If you’re anything like me, you have had a back catalog of video games to play at any given time. If not on your shelf, then there are games sitting in stores that you salivate over the prospect of buying. What about those gems that we miss out on for any reason? You know what I’m talking about. Maybe it’s a trailer that sparked your interest once upon a time, or perhaps it’s the opposite. There are a few games I ignored for a long time because they “looked stupid.”
Well, that’s what I’m here to talk about! Below, I will list the Top 5 Games I regret waiting to play, and I’ll swallow my pride and admit the reasons. Only one of them is truly a product of poor judgment. I’ll start at the bottom of the list.
#5 – Ori and the Blind Forest (Xbox One)
“The forest of Nibel is dying. After a powerful storm sets a series of devastating events in motion, an unlikely hero must journey to find his courage and confront a dark nemesis to save his home. Ori and the Blind Forest tells the tale of a young orphan destined for heroics, through a visually stunning action-platformer crafted by Moon Studios for Xbox One and PC. Featuring hand-painted artwork, meticulously animated character performance, and a fully orchestrated score, Ori and the Blind Forest explores a deeply emotional story about love and sacrifice, and the hope that exists in us all.” – orithegame.com
This is my most recent game I regret stumbling upon in 2021. Ori and the Blind Forest is among the first video games that I downloaded after becoming a Game Pass Ultimate member. After I watched a few videos and browsed screenshots, I figured, “Why not?” The worst that could happen was I would have to waste time deleting it to free up precious space on my Series X. What was I thinking?
Ori and the Blind Forest reminds me that I’ve lost touch with some of the video games that initially got me into gaming. Its difficulty scales with your experience. As I learned abilities, the game threw new obstacles at me that I genuinely had to sit and think about for a moment. Any time gameplay and map presentation simulate Castlevania: Symphony of the Night, I should be aware that I’m going to pour hours into it. It helps that the art design for this game is stunning!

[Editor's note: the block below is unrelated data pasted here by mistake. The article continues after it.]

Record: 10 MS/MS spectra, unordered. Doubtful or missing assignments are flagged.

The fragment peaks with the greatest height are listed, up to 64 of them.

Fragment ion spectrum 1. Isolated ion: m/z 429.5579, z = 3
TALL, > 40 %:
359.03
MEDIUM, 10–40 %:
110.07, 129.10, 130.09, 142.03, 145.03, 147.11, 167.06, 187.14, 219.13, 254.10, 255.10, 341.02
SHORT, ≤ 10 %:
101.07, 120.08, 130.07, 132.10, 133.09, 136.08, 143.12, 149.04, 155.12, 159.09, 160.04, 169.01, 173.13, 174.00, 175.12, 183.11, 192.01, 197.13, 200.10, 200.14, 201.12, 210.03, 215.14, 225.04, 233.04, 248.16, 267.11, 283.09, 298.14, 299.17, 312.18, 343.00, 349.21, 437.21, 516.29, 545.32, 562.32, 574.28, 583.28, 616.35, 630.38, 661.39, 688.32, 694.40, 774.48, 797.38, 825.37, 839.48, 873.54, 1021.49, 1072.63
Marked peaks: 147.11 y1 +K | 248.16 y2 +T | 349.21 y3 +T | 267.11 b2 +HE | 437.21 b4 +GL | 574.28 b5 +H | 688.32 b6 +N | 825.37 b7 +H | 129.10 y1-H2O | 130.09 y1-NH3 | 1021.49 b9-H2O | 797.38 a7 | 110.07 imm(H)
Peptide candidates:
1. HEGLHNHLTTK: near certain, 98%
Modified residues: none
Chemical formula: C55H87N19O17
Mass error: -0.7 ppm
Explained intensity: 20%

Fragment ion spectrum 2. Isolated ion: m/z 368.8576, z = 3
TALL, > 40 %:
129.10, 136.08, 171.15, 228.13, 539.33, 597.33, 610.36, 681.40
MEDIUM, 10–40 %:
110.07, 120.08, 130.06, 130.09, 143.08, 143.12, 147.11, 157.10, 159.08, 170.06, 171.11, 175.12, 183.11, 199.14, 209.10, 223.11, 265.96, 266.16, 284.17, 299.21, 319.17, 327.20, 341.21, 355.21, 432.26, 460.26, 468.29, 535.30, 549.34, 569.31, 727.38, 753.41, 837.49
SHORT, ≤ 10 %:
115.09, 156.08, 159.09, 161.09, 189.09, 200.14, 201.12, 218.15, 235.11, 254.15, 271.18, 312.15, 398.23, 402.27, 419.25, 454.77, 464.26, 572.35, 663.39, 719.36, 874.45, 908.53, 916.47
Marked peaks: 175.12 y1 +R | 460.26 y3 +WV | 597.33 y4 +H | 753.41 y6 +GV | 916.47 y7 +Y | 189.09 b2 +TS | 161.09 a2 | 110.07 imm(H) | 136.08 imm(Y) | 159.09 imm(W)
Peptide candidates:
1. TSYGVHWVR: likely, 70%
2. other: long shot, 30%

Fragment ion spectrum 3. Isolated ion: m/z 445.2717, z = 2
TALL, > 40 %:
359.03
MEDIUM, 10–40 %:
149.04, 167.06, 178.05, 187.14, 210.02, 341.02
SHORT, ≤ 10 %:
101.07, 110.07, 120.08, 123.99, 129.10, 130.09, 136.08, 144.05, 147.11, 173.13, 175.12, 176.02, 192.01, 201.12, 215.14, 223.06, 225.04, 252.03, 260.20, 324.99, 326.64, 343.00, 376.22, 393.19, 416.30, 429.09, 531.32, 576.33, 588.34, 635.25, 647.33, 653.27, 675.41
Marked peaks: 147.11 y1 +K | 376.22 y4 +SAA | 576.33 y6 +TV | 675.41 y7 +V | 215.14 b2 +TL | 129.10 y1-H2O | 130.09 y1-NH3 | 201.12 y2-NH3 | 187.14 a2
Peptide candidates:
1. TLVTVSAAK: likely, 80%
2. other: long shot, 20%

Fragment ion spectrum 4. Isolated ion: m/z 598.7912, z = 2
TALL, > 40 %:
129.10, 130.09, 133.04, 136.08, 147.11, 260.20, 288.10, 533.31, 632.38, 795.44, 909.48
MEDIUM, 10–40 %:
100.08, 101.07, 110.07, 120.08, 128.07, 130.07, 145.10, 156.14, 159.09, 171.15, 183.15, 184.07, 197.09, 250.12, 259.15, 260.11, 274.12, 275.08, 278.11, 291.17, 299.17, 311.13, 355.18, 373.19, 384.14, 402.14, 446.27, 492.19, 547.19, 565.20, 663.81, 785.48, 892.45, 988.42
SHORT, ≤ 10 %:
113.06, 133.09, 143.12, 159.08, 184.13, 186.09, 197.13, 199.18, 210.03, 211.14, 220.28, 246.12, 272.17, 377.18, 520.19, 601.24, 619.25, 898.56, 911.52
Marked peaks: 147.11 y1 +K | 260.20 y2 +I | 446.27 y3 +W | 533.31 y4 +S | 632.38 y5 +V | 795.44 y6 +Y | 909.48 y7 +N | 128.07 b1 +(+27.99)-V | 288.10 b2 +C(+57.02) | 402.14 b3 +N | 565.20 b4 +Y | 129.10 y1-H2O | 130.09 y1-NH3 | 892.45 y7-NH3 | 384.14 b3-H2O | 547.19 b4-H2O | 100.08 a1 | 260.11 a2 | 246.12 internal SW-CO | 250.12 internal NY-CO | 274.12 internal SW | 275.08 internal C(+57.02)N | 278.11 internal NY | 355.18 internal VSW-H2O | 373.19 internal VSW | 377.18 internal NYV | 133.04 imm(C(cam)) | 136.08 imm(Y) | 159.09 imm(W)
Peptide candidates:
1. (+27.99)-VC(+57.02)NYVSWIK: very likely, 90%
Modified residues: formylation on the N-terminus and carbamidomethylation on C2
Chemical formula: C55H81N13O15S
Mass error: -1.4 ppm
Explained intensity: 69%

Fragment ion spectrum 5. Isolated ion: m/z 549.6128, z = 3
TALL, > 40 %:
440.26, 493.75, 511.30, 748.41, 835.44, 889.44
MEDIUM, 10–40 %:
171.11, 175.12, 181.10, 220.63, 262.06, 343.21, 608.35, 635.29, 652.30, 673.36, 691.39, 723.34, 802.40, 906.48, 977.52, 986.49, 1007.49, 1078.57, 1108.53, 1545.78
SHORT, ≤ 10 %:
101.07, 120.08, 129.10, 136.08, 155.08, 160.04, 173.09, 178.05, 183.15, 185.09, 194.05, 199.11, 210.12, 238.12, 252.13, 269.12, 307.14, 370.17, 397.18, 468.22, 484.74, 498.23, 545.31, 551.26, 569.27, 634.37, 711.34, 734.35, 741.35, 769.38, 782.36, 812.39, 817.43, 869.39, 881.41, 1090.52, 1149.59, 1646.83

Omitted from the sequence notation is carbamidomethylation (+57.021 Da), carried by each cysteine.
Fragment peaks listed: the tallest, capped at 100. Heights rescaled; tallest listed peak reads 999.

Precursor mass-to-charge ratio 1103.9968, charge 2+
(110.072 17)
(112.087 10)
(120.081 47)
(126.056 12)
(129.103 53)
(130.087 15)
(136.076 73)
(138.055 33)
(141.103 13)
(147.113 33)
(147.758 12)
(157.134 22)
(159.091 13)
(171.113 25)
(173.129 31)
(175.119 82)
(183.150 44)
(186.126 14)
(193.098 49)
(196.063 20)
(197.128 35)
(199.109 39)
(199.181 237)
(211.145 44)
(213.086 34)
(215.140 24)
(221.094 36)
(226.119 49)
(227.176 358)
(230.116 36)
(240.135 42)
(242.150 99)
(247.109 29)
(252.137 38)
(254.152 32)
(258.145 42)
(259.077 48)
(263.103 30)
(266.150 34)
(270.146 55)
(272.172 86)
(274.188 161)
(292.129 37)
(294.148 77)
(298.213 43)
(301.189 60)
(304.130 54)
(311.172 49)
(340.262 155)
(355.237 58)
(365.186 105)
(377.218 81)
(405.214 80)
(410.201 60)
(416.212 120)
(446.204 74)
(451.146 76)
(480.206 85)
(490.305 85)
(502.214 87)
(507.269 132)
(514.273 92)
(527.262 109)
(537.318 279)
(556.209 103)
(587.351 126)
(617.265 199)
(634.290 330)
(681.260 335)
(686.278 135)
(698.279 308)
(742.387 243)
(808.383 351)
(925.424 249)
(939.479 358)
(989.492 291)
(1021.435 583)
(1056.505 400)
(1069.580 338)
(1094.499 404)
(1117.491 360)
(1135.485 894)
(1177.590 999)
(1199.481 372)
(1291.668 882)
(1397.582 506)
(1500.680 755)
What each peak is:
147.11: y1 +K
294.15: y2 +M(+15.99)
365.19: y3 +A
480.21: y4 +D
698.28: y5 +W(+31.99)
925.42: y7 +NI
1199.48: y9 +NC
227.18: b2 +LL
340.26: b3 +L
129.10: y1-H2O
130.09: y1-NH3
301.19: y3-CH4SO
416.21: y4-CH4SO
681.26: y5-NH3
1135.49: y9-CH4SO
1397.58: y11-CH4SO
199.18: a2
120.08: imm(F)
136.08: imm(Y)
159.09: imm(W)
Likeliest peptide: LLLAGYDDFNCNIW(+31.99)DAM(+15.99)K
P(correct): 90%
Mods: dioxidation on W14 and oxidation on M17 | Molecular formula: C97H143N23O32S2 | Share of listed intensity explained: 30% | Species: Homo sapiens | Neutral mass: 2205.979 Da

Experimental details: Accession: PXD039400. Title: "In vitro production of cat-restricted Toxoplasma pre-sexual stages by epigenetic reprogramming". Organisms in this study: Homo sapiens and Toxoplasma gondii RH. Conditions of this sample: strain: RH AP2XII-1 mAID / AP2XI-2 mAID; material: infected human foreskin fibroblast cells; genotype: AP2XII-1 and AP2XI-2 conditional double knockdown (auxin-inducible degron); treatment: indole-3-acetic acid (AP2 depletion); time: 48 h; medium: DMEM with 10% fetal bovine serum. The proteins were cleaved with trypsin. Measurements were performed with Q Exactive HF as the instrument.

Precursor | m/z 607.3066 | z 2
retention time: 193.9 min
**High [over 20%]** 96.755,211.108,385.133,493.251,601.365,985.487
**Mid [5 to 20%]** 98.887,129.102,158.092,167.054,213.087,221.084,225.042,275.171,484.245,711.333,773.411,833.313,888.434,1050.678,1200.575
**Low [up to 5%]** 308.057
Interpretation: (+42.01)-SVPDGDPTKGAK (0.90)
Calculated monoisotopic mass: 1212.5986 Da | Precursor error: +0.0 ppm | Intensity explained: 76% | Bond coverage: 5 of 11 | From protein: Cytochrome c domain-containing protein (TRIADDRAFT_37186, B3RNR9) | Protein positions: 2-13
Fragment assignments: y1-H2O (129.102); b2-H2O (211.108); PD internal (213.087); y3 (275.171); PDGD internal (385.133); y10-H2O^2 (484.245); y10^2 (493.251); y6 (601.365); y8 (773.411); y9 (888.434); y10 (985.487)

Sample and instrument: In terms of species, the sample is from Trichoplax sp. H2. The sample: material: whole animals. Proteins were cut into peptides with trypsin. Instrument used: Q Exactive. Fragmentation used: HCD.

#4 – Sacred 2: Fallen Angel (Xbox 360)
There are only so many games that feel and play like Baldur’s Gate: Dark Alliance or Champions of Norrath. In my quest to discover another action role-playing game, an old friend and I found Sacred 2: Fallen Angel. I knew nothing about the series going in beyond the gameplay videos I watched. We all know relying on videos to convey how a game will truly feel is a gamble.
Sacred 2 opened with a weird rock concert. The band, Blind Guardian, was rendered in Xbox 360 era graphics and performed “Sacred Worlds.” Now, there’s nothing wrong with German power metal. I simply didn’t expect anything of the sort to precede a fantasy game. Part of me said, “This game is going to be METAL!” but what was mostly on my mind was, “This is absurd. I made a bad choice.” No, I didn’t.
It crossed off every box that it needed to. Sacred 2 feels like Diablo and the video games above. It’s still a strange game, but it leans into its humor. There’s juvenile humor, dark humor, and everything in between. Most important, Sacred 2 provided such a deep skill system that I enjoyed creating builds as much as progressing in the game. Also, I’m a sucker for the Seraphim class. Too bad Sacred 3 bombed.
#3 – Drakengard (PlayStation 2)
Sometimes, I question if I should regret playing certain video games. Drakengard is one that I question. The mixture of hack-and-slash with aerial combat atop a dragon is what drew me in. Also, it’s a role-playing game on PlayStation 2. In my opinion, the PlayStation and PlayStation 2 have the best role-playing games, so I was all in. The protagonist Caim gets wounded in battle but carries on, finding a Dragon wounded from torture. They distrust each other, but the two make a pact to save one another. Caim lives, but he sacrifices his voice as the price for the contract.